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I think the point is that when you move to an interstellar scale, the "extremes" on Earth are actually a very, very narrow band of possible environments. Even just within our solar system the differences in temperature alone are many orders of magnitude beyond those found on Earth. That's ignoring the differences in gravity, pressure, chemical makeup, etc.

Disregarding the possibility of life elsewhere that couldn't possible survive on Earth discounts most of the planets we know about.




There are some relatively clear 'bands' where we expect life to be possible. Anywhere from -273 right up to 1,000 degrees Celcius. That's a 'narrow range' by the range available within the solar system but lower you won't go and higher has some interesting problems associated with stability of the vast majority of materials that could be your building blocks. Gravity and pressure are less of a consideration though those would 'shape' life much as life on earth has adapted to the pressure gradients available. Gravity is even less of a concern. Chemical makeup is important, it determines the available building blocks which is one reason we are concentrating on second generation stars because they have enough complex building materials lying around. First generation star systems are chemically too simple to support life as we can imagine it.

So if survival of those life-forms depends on gravity, pressure or chemistry then we definitely should not rule out places where those are different than on earth, in fact that is to be expected. But temperature is a very important factor and the make-up of the star itself is also very important.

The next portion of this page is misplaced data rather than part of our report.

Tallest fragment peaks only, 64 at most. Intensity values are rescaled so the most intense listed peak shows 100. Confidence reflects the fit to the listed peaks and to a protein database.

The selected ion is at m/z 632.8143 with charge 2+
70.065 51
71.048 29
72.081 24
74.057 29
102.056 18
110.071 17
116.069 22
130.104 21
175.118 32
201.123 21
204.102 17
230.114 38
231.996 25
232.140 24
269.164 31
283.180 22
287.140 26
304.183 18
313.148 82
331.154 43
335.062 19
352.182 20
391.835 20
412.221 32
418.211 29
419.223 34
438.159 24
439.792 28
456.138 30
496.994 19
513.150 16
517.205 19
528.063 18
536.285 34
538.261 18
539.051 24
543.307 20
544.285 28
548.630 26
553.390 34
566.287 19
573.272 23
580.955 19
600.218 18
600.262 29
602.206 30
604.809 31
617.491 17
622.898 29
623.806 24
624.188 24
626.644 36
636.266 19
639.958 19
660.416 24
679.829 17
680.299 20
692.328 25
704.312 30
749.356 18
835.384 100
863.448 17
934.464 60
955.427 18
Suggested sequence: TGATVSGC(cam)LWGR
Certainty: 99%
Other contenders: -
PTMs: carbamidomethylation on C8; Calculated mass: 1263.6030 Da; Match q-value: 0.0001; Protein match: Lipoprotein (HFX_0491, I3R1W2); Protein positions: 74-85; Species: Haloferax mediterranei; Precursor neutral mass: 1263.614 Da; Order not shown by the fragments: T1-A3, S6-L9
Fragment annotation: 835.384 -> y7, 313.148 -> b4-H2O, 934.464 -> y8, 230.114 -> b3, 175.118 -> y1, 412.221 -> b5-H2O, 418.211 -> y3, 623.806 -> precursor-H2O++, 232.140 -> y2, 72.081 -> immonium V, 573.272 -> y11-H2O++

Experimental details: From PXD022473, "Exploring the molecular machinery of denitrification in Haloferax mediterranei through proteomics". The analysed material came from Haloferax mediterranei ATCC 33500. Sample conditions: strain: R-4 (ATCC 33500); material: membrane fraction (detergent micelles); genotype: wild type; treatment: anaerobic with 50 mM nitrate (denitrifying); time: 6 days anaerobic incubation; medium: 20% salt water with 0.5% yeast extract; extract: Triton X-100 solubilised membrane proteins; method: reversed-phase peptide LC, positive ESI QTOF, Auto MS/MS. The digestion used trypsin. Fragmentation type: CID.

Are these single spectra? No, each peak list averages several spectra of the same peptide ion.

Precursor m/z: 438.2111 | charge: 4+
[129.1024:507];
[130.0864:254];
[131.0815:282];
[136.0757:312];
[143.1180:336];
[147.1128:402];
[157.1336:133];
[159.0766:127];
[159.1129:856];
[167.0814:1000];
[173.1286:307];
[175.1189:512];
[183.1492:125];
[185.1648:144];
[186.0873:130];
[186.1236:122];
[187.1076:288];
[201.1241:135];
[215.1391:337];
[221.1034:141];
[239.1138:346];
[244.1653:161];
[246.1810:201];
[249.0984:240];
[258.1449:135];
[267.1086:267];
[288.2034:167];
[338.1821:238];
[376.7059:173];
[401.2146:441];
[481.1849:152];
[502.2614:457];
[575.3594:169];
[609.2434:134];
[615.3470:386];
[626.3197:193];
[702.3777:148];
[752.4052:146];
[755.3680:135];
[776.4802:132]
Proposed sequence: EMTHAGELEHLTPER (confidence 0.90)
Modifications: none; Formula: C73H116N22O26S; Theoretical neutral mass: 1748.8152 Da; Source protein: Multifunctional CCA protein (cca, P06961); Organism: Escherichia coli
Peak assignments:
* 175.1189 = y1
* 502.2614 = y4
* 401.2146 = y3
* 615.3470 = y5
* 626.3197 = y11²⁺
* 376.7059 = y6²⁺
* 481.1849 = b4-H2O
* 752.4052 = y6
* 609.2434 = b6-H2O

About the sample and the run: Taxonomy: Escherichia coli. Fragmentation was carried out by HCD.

So it makes sense to check the likely places first before spending time and effort on much more unlikely places.


I was going to comment that I thought 100C was the upper bound for life that relies on water, since any higher than that and it boils (although in retrospect that only happens at standard pressure). But I googled a bit and found a BBC article on the Uzon caldera in Siberia [1], which hosts microbes that can thrive up to 122C! (1000C is still far out of reach, though).

Some of these organisms also have novel ways of acquiring energy, so it seems like research like this is probably our best near bet for understanding how life can thrive in extreme conditions.

[1] http://www.bbc.com/earth/story/20160209-this-is-how-to-survi...


I would suggest that something like a virus can probably "survive" far higher temperatures (though to my knowledge none that do are isolated atm) but they would require leaving that environment (for example via the water steam) to replicate.


I'd put the lower bound for life at closer to -100C, as you go below 0C there just isn't enough energy available for life.


It won't be fast, that's for sure!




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